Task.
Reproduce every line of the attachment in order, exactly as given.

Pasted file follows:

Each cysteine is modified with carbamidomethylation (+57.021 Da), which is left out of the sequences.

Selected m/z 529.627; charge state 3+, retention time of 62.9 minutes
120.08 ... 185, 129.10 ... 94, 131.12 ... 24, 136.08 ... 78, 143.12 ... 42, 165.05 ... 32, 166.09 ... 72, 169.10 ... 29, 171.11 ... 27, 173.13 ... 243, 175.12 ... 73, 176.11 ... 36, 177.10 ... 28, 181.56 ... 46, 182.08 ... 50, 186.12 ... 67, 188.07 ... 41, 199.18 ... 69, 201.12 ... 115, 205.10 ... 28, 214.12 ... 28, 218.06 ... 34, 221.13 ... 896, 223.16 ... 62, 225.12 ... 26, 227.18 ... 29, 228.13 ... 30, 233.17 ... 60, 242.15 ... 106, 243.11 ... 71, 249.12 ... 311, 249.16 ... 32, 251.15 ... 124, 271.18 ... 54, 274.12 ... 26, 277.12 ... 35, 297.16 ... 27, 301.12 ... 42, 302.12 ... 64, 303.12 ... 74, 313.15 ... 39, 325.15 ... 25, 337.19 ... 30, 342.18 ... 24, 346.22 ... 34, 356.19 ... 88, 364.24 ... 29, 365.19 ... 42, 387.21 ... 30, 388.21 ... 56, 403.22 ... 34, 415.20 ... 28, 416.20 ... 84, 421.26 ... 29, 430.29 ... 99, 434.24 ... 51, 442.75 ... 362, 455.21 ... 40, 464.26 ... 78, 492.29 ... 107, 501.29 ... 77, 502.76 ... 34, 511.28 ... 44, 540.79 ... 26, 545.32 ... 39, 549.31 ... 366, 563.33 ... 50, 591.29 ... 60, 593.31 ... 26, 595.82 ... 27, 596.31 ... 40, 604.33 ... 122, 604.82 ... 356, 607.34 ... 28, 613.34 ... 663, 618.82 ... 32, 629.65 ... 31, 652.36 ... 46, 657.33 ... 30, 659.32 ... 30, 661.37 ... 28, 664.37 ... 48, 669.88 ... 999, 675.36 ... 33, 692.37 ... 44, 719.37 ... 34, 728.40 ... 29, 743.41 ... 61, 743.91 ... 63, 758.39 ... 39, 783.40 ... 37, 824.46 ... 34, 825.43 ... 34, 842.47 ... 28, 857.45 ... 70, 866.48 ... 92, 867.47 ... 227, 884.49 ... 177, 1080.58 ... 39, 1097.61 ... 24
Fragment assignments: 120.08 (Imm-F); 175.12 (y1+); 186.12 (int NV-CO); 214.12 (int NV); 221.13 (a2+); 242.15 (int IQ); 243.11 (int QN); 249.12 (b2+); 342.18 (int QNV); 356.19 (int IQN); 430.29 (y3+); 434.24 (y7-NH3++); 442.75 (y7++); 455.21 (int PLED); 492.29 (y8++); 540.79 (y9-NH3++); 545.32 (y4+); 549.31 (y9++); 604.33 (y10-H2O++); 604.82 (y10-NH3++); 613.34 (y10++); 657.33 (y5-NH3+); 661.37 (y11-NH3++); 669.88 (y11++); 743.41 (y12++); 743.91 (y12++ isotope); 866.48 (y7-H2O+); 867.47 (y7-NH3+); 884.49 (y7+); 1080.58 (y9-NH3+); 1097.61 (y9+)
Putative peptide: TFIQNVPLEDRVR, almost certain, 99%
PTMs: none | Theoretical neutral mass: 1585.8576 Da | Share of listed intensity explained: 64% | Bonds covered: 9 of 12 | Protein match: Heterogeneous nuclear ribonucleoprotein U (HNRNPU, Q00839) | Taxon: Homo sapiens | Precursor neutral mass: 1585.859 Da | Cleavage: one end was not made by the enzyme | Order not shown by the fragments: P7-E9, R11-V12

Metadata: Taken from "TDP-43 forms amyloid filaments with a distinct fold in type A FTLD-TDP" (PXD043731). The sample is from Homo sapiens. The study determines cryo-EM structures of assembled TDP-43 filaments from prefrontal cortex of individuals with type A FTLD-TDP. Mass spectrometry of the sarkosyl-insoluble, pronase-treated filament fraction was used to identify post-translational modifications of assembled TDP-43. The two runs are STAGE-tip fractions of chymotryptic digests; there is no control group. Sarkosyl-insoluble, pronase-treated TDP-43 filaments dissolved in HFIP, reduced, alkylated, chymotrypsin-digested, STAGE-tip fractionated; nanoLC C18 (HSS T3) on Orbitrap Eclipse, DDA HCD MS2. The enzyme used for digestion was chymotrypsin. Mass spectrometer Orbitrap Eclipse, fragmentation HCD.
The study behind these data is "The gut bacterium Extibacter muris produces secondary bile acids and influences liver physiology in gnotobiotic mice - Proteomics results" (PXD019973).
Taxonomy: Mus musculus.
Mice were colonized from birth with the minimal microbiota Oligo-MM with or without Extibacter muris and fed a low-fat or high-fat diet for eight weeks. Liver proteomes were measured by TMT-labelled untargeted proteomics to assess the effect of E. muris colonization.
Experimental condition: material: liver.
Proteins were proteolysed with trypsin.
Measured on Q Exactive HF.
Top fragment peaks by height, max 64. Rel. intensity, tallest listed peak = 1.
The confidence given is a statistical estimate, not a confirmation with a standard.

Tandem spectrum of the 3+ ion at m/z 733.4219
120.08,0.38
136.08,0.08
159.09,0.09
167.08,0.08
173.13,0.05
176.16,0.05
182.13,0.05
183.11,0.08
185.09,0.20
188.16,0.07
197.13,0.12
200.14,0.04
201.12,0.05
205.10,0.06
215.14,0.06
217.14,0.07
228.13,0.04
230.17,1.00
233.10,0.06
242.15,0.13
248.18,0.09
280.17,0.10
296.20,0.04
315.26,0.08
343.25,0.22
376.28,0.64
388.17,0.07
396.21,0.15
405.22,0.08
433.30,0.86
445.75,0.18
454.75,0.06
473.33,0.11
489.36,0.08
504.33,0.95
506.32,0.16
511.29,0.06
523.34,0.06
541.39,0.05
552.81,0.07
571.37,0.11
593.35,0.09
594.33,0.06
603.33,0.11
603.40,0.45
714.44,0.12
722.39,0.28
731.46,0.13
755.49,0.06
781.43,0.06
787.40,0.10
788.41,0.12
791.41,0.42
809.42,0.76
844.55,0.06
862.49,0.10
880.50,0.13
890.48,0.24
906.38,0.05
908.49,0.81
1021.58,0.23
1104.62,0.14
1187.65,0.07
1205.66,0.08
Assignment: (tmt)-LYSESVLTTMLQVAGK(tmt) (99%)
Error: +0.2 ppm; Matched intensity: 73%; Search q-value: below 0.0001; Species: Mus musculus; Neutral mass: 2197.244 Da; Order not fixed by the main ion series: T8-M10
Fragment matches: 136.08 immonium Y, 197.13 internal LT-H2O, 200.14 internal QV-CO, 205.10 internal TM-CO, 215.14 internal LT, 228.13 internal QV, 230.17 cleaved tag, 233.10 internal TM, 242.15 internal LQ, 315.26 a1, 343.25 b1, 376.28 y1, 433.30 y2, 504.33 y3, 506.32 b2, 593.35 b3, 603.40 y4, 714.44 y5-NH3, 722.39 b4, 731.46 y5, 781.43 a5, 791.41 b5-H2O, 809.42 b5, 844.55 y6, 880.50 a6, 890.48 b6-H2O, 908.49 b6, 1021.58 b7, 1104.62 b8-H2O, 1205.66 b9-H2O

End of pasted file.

Each cysteine is modified with carbamidomethylation (+57.021 Da), which is left out of the sequences.

Selected m/z 529.627; charge state 3+, retention time of 62.9 minutes
120.08 ... 185, 129.10 ... 94, 131.12 ... 24, 136.08 ... 78, 143.12 ... 42, 165.05 ... 32, 166.09 ... 72, 169.10 ... 29, 171.11 ... 27, 173.13 ... 243, 175.12 ... 73, 176.11 ... 36, 177.10 ... 28, 181.56 ... 46, 182.08 ... 50, 186.12 ... 67, 188.07 ... 41, 199.18 ... 69, 201.12 ... 115, 205.10 ... 28, 214.12 ... 28, 218.06 ... 34, 221.13 ... 896, 223.16 ... 62, 225.12 ... 26, 227.18 ... 29, 228.13 ... 30, 233.17 ... 60, 242.15 ... 106, 243.11 ... 71, 249.12 ... 311, 249.16 ... 32, 251.15 ... 124, 271.18 ... 54, 274.12 ... 26, 277.12 ... 35, 297.16 ... 27, 301.12 ... 42, 302.12 ... 64, 303.12 ... 74, 313.15 ... 39, 325.15 ... 25, 337.19 ... 30, 342.18 ... 24, 346.22 ... 34, 356.19 ... 88, 364.24 ... 29, 365.19 ... 42, 387.21 ... 30, 388.21 ... 56, 403.22 ... 34, 415.20 ... 28, 416.20 ... 84, 421.26 ... 29, 430.29 ... 99, 434.24 ... 51, 442.75 ... 362, 455.21 ... 40, 464.26 ... 78, 492.29 ... 107, 501.29 ... 77, 502.76 ... 34, 511.28 ... 44, 540.79 ... 26, 545.32 ... 39, 549.31 ... 366, 563.33 ... 50, 591.29 ... 60, 593.31 ... 26, 595.82 ... 27, 596.31 ... 40, 604.33 ... 122, 604.82 ... 356, 607.34 ... 28, 613.34 ... 663, 618.82 ... 32, 629.65 ... 31, 652.36 ... 46, 657.33 ... 30, 659.32 ... 30, 661.37 ... 28, 664.37 ... 48, 669.88 ... 999, 675.36 ... 33, 692.37 ... 44, 719.37 ... 34, 728.40 ... 29, 743.41 ... 61, 743.91 ... 63, 758.39 ... 39, 783.40 ... 37, 824.46 ... 34, 825.43 ... 34, 842.47 ... 28, 857.45 ... 70, 866.48 ... 92, 867.47 ... 227, 884.49 ... 177, 1080.58 ... 39, 1097.61 ... 24
Fragment assignments: 120.08 (Imm-F); 175.12 (y1+); 186.12 (int NV-CO); 214.12 (int NV); 221.13 (a2+); 242.15 (int IQ); 243.11 (int QN); 249.12 (b2+); 342.18 (int QNV); 356.19 (int IQN); 430.29 (y3+); 434.24 (y7-NH3++); 442.75 (y7++); 455.21 (int PLED); 492.29 (y8++); 540.79 (y9-NH3++); 545.32 (y4+); 549.31 (y9++); 604.33 (y10-H2O++); 604.82 (y10-NH3++); 613.34 (y10++); 657.33 (y5-NH3+); 661.37 (y11-NH3++); 669.88 (y11++); 743.41 (y12++); 743.91 (y12++ isotope); 866.48 (y7-H2O+); 867.47 (y7-NH3+); 884.49 (y7+); 1080.58 (y9-NH3+); 1097.61 (y9+)
Putative peptide: TFIQNVPLEDRVR, almost certain, 99%
PTMs: none | Theoretical neutral mass: 1585.8576 Da | Share of listed intensity explained: 64% | Bonds covered: 9 of 12 | Protein match: Heterogeneous nuclear ribonucleoprotein U (HNRNPU, Q00839) | Taxon: Homo sapiens | Precursor neutral mass: 1585.859 Da | Cleavage: one end was not made by the enzyme | Order not shown by the fragments: P7-E9, R11-V12

Metadata: Taken from "TDP-43 forms amyloid filaments with a distinct fold in type A FTLD-TDP" (PXD043731). The sample is from Homo sapiens. The study determines cryo-EM structures of assembled TDP-43 filaments from prefrontal cortex of individuals with type A FTLD-TDP. Mass spectrometry of the sarkosyl-insoluble, pronase-treated filament fraction was used to identify post-translational modifications of assembled TDP-43. The two runs are STAGE-tip fractions of chymotryptic digests; there is no control group. Sarkosyl-insoluble, pronase-treated TDP-43 filaments dissolved in HFIP, reduced, alkylated, chymotrypsin-digested, STAGE-tip fractionated; nanoLC C18 (HSS T3) on Orbitrap Eclipse, DDA HCD MS2. The enzyme used for digestion was chymotrypsin. Mass spectrometer Orbitrap Eclipse, fragmentation HCD.
The study behind these data is "The gut bacterium Extibacter muris produces secondary bile acids and influences liver physiology in gnotobiotic mice - Proteomics results" (PXD019973).
Taxonomy: Mus musculus.
Mice were colonized from birth with the minimal microbiota Oligo-MM with or without Extibacter muris and fed a low-fat or high-fat diet for eight weeks. Liver proteomes were measured by TMT-labelled untargeted proteomics to assess the effect of E. muris colonization.
Experimental condition: material: liver.
Proteins were proteolysed with trypsin.
Measured on Q Exactive HF.
Top fragment peaks by height, max 64. Rel. intensity, tallest listed peak = 1.
The confidence given is a statistical estimate, not a confirmation with a standard.

Tandem spectrum of the 3+ ion at m/z 733.4219
120.08,0.38
136.08,0.08
159.09,0.09
167.08,0.08
173.13,0.05
176.16,0.05
182.13,0.05
183.11,0.08
185.09,0.20
188.16,0.07
197.13,0.12
200.14,0.04
201.12,0.05
205.10,0.06
215.14,0.06
217.14,0.07
228.13,0.04
230.17,1.00
233.10,0.06
242.15,0.13
248.18,0.09
280.17,0.10
296.20,0.04
315.26,0.08
343.25,0.22
376.28,0.64
388.17,0.07
396.21,0.15
405.22,0.08
433.30,0.86
445.75,0.18
454.75,0.06
473.33,0.11
489.36,0.08
504.33,0.95
506.32,0.16
511.29,0.06
523.34,0.06
541.39,0.05
552.81,0.07
571.37,0.11
593.35,0.09
594.33,0.06
603.33,0.11
603.40,0.45
714.44,0.12
722.39,0.28
731.46,0.13
755.49,0.06
781.43,0.06
787.40,0.10
788.41,0.12
791.41,0.42
809.42,0.76
844.55,0.06
862.49,0.10
880.50,0.13
890.48,0.24
906.38,0.05
908.49,0.81
1021.58,0.23
1104.62,0.14
1187.65,0.07
1205.66,0.08
Assignment: (tmt)-LYSESVLTTMLQVAGK(tmt) (99%)
Error: +0.2 ppm; Matched intensity: 73%; Search q-value: below 0.0001; Species: Mus musculus; Neutral mass: 2197.244 Da; Order not fixed by the main ion series: T8-M10
Fragment matches: 136.08 immonium Y, 197.13 internal LT-H2O, 200.14 internal QV-CO, 205.10 internal TM-CO, 215.14 internal LT, 228.13 internal QV, 230.17 cleaved tag, 233.10 internal TM, 242.15 internal LQ, 315.26 a1, 343.25 b1, 376.28 y1, 433.30 y2, 504.33 y3, 506.32 b2, 593.35 b3, 603.40 y4, 714.44 y5-NH3, 722.39 b4, 731.46 y5, 781.43 a5, 791.41 b5-H2O, 809.42 b5, 844.55 y6, 880.50 a6, 890.48 b6-H2O, 908.49 b6, 1021.58 b7, 1104.62 b8-H2O, 1205.66 b9-H2O